New YorkDC Moore Gallery
December 13, 2018 – January 26, 2019
Perhaps best known for his canonical essay linking Abstract Expressionism to America’s postwar hegemony, Max Kozloff has left an indelible mark on art history and art criticism, informed by his own practice as a photographer and painter. Kozloff has exhibited his photographs, but The Atmospherics of Interruption isthe first show to feature his abstract oil paintings. Here we see in the flesh his heartfelt conversation with the medium since the 1960s. These works present a man fascinated by the possibilities of color, mark making, and the light effects of landscape painting.
Kozloff owes a debt to Pierre Bonnard, and has said so in his artist’s statement for this show. Barnett Newman once quipped about Bonnard’s paintings, “The nude is never going to get out of that bathtub,” essentially branding the work as merely sensual, and unfortunately this popular characterization has stuck. To the contrary, Bonnard deserves credit for the radical structure of his mature paintings based on color arrays across the spectrum. In effect each painting reads as a pattern of undulating rainbows, which gain in intensity the longer you look. A series of four works from the 1990s show how Kozloff makes use of Bonnard’s chromatic logic in slightly altered form, using color schemes that are composed of adjacent hues on the color wheel. The palette of The Sphinx in Hell (1996) occupies the red/orange end of the spectrum, while Autumn Frolics (1997) stands in the blue/indigo/violet quadrant. In each case we experience waves of color similar to Bonnard.
Kozloff goes full Bonnard, so to speak, in Creatures from the Orange Lagoon (2002) where his color choices sweep through the whole spectrum, moving from blue to violet, bottom to top, and side to side. As with Bonnard, his hues cohere as a unit, rather than breaking down into sections that don’t communicate, as is typical of most colorists working today. However Kozloff moves away from the Frenchman’s high chroma in the late work by mixing down his colors; further, Kozloff is working in an abstract idiom that relies on the movements of the brush rather than the syntax of the representational image to guide the viewer’s eye across the surface. In that respect Kozloff emulates another of his avowed models, Philip Guston, particularly his underrated impressionist abstractions of the early 1950s. We see this most clearly in Intermezzo (1973) which echoes the metronomic pulse of Guston’s brushstrokes from that period.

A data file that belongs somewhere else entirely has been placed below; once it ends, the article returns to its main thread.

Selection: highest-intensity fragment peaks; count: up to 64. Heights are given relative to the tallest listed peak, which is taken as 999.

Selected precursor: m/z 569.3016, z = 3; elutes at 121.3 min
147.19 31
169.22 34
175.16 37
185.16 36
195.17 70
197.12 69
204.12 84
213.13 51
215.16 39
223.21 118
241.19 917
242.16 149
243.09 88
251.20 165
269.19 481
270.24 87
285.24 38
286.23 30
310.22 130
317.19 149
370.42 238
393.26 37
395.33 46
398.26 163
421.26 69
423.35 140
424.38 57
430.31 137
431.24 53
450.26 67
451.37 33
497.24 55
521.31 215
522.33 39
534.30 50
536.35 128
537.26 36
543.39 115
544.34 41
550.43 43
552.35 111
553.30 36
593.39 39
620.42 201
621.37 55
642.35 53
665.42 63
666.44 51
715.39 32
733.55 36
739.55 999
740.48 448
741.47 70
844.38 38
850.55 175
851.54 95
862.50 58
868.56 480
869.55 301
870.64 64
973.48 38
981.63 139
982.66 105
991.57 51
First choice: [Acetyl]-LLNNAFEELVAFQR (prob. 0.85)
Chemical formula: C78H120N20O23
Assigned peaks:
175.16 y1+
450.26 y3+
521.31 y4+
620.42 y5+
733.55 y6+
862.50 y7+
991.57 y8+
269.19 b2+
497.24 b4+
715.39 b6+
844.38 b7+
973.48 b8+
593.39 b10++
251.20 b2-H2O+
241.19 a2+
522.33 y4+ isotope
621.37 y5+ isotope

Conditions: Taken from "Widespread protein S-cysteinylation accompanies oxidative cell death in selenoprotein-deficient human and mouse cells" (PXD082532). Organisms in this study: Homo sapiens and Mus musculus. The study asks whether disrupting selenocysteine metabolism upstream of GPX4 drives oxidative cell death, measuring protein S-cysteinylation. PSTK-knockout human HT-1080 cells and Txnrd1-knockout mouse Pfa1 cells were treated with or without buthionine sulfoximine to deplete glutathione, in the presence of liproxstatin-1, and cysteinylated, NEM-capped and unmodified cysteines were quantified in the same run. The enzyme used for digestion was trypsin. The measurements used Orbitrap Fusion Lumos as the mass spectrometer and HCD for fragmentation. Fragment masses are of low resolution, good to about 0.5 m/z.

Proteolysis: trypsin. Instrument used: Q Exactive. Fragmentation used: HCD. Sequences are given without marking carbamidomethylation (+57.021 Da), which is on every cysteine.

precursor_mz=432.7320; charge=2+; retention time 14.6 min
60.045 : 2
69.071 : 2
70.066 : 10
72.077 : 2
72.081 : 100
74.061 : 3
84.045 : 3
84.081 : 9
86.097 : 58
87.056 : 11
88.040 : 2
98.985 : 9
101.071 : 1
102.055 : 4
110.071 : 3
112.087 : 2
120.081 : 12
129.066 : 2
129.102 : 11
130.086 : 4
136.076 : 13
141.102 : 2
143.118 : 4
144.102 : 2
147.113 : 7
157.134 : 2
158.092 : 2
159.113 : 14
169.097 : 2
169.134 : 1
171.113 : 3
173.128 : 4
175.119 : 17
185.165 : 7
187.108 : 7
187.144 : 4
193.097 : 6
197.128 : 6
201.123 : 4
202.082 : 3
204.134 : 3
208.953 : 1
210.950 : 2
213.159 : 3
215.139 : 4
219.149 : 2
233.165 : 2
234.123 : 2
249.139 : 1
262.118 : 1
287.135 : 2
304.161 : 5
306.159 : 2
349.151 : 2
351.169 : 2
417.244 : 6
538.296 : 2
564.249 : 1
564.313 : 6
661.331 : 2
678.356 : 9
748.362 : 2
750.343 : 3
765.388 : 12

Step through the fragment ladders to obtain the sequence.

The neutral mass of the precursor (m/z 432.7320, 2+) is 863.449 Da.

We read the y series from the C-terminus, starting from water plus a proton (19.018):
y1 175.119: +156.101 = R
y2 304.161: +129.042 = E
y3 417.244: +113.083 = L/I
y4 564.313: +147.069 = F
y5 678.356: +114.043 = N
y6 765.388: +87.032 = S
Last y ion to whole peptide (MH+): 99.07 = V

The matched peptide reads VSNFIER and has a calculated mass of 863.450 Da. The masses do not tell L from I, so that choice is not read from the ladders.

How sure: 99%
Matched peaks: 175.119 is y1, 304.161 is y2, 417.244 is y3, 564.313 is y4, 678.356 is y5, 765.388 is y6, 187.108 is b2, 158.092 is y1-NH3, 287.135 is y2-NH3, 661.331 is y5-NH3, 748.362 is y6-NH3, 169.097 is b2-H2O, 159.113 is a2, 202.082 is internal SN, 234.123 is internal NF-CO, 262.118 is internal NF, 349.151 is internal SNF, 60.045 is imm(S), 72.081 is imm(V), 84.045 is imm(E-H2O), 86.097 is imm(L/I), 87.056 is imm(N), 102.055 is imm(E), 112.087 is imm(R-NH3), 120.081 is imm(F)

Kozloff clearly delights in the process of putting paint to canvas, alternating between thick and thin applications. He notes in his statement that the brushstroke took on a musical quality in compensation for the onset of a severe hearing disability. Just as hearing orients us in space, Kozloff’s marks orient us in the paintings, giving direction and shape to his compositions. His paintings from the mid-2000s onward really sing when the systems of his color and facture find a delicate balance.
Kozloff achieves this counterpoint by softening his colors with white, while making his marks more regular. In Climate Change (2017) at 30 × 32 inches, the brushstrokes are less varied than in his 90s works, and more casual. The relaxed quality of his brush movements accentuates the breezy feel of the watery blues, dark greens, and grays that dominate the work. Kozloff gives his palette some contrast with mixed-down violets, pale pinks, and bright greens. The colors and openness of the image—sections of the surface are unpainted—suggest the temperate air of a northern seascape during the warmer months. This quality of light brings to mind another artist Kozloff mentions by name in his statement, the American landscape painter George Inness. Inness’s 19th century works owe much to the Hudson School, with a mystical intensity all of their own, and this is precisely what Kozloff, through a tight control of color, surface and scale, somehow manages to channel in the best of the late works.
A dramatic synthesis of Kozloff’s stated influences, Storm (2018) blends Bonnard’s color scales with Guston’s vigorous surface, conjuring in their interplay the charged atmospherics of one of Inness’s tempestuous landscapes. Evidence of a deep and deliberate dialogue with the medium of oil painting, Storm andthe other paintings in this exhibit seem distant from the hyperactive gimmickry that dominates abstraction today. Instead, we see an artist who has already made his mark, and, with nothing to prove to the public, has no ulterior motive other than to satisfy his own lines of inquiry, which stem from a rich understanding of painting, photography, art criticism, and art history. How refreshing.